Kathy Fagan’s newest poetry collection Bad Hobby bursts with energy while reflecting on matters of grief, mortality, and memory. The poet positions herself between the stories of her ailing father, reflections on childlessness, and a playful interrogation of the limitations and lineage of language, such as in the poem “Fountain”:
My dad photographs sunrise and the moon in its phases: Calls each of them a sunset…
…I said like as in, like we kill time. I mean metaphor, as when time kills us back.
The collection dances around turns of phrase and demonstrates a humorous, masterful use of language. This relationship is especially apparent in the title poem, “Bad Hobby,” where the speaker’s father misremembers the phrase “bad habit” as “bad hobby” in a striking linguistic metamorphosis. In the same poem, Fagan notes, “Hobby derives from a Latin/ Diminutive for horse, from which// We get hobbyhorse, as in one man’s/ Sport, another man’s war.” These poems demonstrate how mistakes in language, as in life, can prove all the more meaningful through their lyric possibilities.
The voice of the collection explores a range of high and low registers, a speaker of experience allowing herself the heartfelt vulnerability associated with childhood. One devastating example of this can be found in the poem “At the Champion Avenue Low-Income Senior & Child Care Services Center” where the poet explains, “Dad never liked me to talk:/ Lower your voice…You’ll catch/ more flies with honey than vinegar, as if someday/ I’d need the flies. I stopped talking, started writing/ instead.” The deceptively straightforward phrases demonstrate a deft mastery of the line, delivering piercing narrative with elegant enjambment. This poem and many others portray the complexities of familial relationships, giving these works a fresh, almost coming-of-age quality. “I’m worried, and ashamed/ to be. ‘Sensitive,’ it was called by the family,/ in the hushed tones of a fatal diagnosis,” the poet writes in “Keelson.” The poem ends painfully: “I stopped speaking…would sooner/ go hungry than ask to be understood.”
The intertwined family narrative and wordplay are further emphasized by the collection’s bestiary quality, sparkling with swans, lions, horses, and cats, to underline the intersections with class and gender. “Woman is man’s most successful/ domesticated animal,” the poet warns in “Predator Satiation.” “I’m no exception, childless, or child-free.” Through these moves, the poet takes on shoes like a horse in “Empire” and her father’s picked teeth juxtapose with the teeth of a lion in “Animal Prudence.” The speaker’s own feelings about these comparisons are complicated by both tenderness and pain, as the poem “Aftermath” articulates: “Benign neglect is how my brother says we were raised. Free-range/ kids, we say gamely about ourselves.” This animal language can be beautiful, such as in “Keelson”—“Like a cracked cup of milk, the swan leaks/ white on the wet dock”—or even hilarious, such as in “The Supreme Farewell of Handkerchiefs”:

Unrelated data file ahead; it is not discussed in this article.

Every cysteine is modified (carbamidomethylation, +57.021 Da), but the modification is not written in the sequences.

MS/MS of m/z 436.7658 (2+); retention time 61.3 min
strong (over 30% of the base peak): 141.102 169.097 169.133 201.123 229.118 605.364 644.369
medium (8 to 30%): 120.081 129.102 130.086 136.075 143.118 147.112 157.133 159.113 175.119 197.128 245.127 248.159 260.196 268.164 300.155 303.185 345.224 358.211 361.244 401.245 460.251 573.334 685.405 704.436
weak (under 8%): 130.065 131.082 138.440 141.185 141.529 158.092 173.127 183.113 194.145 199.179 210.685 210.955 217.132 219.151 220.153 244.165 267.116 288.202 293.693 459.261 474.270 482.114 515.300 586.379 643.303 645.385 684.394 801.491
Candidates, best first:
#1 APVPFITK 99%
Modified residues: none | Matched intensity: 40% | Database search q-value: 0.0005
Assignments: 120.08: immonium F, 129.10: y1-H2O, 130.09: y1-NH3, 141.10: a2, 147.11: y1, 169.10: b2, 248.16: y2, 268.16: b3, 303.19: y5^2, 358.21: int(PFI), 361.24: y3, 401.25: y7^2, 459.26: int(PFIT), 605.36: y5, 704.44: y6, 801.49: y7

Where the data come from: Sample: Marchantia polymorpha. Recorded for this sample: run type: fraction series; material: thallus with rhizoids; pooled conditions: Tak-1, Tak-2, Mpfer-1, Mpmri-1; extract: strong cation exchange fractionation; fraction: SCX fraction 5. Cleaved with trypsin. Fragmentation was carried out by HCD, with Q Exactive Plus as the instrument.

…flying like the birds I cannot stop Writing into poems no matter how many People say, Enough with the effing birds! Actually only poets say that. And we’re lying because there’s never enough for us.
Bad Hobby feels delightfully self-aware and vulnerable in its attention to the act of writing poetry with moments of Fagan’s writing origins against the backdrop of her working-class father. The anecdotes and testimonies of the poems take on even greater urgency as you realize the speaker’s father is losing his memory. This is, at its core, what the book is about: a collection on lineage and memory, the poet recording what her father, blurred by dementia and loss, cannot.
The first poem in the collection “Dedication” describes “A sign that says: You are responsible/ For your own deads./ Plural.” The “deads” and dedications echo through the collection, reverberations of loss that remind me of Fagan’s last book, Sycamore. But unlike Sycamore, Bad Hobby offers a different kind of mourning, one that opens to the beauty around us in a new way, even if time will “kill us back” one day. This openness is part of what made this collection so insightful, and just the book I needed this year.
I so admire Bad Hobby’s ability to balance the playful and poignant, allowing for both tears and laughter as it captures the devastatingly exquisite inconsistencies that make us human. Cumulatively, this is a fresh and vivid collection that offers both humor and heart—you will want to return to Bad Hobby in all the seasons life offers.
Bad Hobby is available now from Milkweed Editions.